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An air crew officer is a highly trained and highly experienced professional aviator who is responsible for safely and efficiently operating an aircraft. Essentially, air crew officers fall into two broad categories: civilian-level officers, and military flight officers. More commonly, air crew officers are known to the general public as pilots and co-pilots, and they perform a wide array of pre-flight, mid-flight, and post-flight duties.
The day-to-day job duties of air crew officers are numerous. From an aviation perspective, the most complex and dangerous portion of any flight is the take-off and landing. To minimize the risks of flying, air crew officers must fill out an extensive pre-flight checklist in order to monitor the integrity of flight systems. Specifically, these flight systems consist of hydraulic, engine, or instrument checks.
Other pre-flight job duties of air crew officers include monitoring the latest weather advisories and arranging flight schedules with air traffic controllers. Modern day airports require very meticulous coordination between pilots and air controllers in order to safely take off and land.
Mid-flight job duties of air crew officers range from operating an aircraft's controls, monitoring its flight instruments closely, and successfully navigating a pre-approved flight plan. Air crew officers monitor fuel levels as well as the status of engine systems, for instance.
An air crew consists of a captain and a first officer, also known as a co-pilot. The captain oversees the entire flight while the first officer assists the captain in flying the plane or checking the status of the flight. Both members of the typical flight crew actually take turns flying the aircraft.
Post-flight job responsibilities of air crew officers may encompass properly filing the documentation required by the federal aviation authorities in the United States and Canada. Checking the final maintenance status of an aircraft post-flight is yet another crucial responsibility of an air crew officer.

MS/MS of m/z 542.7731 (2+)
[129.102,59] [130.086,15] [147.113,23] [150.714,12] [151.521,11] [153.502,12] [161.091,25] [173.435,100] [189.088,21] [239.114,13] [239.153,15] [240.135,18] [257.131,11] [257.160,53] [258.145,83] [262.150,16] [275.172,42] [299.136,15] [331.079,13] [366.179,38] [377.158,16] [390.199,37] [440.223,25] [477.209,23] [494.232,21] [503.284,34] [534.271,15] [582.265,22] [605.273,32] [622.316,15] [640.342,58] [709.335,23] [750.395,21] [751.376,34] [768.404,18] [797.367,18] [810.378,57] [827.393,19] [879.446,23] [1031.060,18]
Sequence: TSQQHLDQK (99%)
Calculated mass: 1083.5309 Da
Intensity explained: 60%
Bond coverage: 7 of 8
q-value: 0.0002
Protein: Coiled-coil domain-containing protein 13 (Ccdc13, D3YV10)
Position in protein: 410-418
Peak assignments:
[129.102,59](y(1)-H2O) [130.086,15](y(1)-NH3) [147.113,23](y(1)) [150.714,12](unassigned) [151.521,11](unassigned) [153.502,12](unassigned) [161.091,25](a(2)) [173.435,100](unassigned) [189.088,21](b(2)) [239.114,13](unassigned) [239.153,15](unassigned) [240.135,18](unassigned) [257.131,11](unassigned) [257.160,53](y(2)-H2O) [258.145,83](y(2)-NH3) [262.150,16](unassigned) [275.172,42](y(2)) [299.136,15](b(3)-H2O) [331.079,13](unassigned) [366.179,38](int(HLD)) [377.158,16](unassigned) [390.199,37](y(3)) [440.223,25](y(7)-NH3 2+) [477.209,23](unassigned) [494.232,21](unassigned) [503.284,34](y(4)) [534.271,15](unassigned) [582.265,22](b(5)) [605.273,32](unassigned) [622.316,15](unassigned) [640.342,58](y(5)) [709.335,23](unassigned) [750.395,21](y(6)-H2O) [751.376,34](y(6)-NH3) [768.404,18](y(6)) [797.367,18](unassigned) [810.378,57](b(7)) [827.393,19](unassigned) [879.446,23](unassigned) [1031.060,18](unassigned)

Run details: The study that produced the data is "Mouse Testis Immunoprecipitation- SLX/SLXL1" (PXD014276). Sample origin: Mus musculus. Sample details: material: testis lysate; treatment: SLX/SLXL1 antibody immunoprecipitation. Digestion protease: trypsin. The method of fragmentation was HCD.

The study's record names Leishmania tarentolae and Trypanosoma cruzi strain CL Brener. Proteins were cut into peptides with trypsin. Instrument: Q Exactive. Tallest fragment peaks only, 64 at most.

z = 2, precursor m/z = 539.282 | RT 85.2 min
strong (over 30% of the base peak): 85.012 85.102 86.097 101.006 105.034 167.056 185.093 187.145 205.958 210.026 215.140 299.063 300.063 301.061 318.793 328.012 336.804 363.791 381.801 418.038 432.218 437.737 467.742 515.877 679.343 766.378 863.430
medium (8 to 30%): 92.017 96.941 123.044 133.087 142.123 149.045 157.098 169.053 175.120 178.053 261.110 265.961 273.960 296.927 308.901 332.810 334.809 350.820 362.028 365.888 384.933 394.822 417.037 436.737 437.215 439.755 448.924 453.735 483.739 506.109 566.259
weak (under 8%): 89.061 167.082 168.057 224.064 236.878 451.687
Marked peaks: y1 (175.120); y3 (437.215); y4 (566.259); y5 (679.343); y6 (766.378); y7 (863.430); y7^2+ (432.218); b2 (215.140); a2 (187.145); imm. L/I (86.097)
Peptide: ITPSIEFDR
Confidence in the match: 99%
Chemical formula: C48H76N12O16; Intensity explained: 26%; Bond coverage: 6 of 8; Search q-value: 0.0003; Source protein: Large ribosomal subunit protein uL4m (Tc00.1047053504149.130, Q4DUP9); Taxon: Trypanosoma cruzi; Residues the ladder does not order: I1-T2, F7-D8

Air crew officers must be able to travel long distances and work in a vast number of settings. A career as an air crew officer is a very demanding career path physically, mentally, and psychologically.
The actual work schedule of an air crew officer depends upon the amount of non-flight job duties involved. For instance, senior airline captains perform fewer pre-flight checks than the first officer. Commercial cargo pilots in particular perform many more non-flight duties than airline pilots.
The pre-requisites for an entry-level job as an air crew officer are extensive. Modern airplanes contain very complex systems that require a high degree of technical knowledge to operate properly. As such, serving in the Armed Forces is a very common career path thousands of civilian pilots follow.
A military background in aviation is actually preferable for employment in certain positions such as a cargo pilot. The large amount of practical flight experience provided by military service allows applicants to accumulate many hours of flight time, one of the primary requirements for an aviator's license. Also, the military gives pilots the most advanced training in flight systems imaginable.
The health of a pilot is paramount to the safety of the flight and gives air crew officers the endurance to fly for long hours. From a mental perspective, air crew officers must be able to perform many analytical tasks simultaneously. Psychologically, all of these responsibilities create a large amount of on-the-job stress. A successful career as a flight officer requires mastery of all facets of the job.
As previously touched upon, the alternative to military training in modern aviation is the degree path. Many of the best civilian flight schools in North America offer technical education alongside practical flight experience. Indeed, one of the license requirements mandated by law is the accumulation of at least 250 flight hours. The top flight schools and aeronautics degree programs in the United States and Canada include the Moncton Flight College, the California Institute of Technology, and the United States Air Force Academy.
After completion of a degree program or flight school, prospective air crew officers must complete a long list of requirements in order to receive a pilot's license. Many of the best flight programs offer licenses in conjunction with education, and pilots must update their licenses periodically. Receiving a pilot's license requires the completion of training programs in instrument rating and the completion of an extensive test, covering the applicable law and safety procedures of operating an aircraft.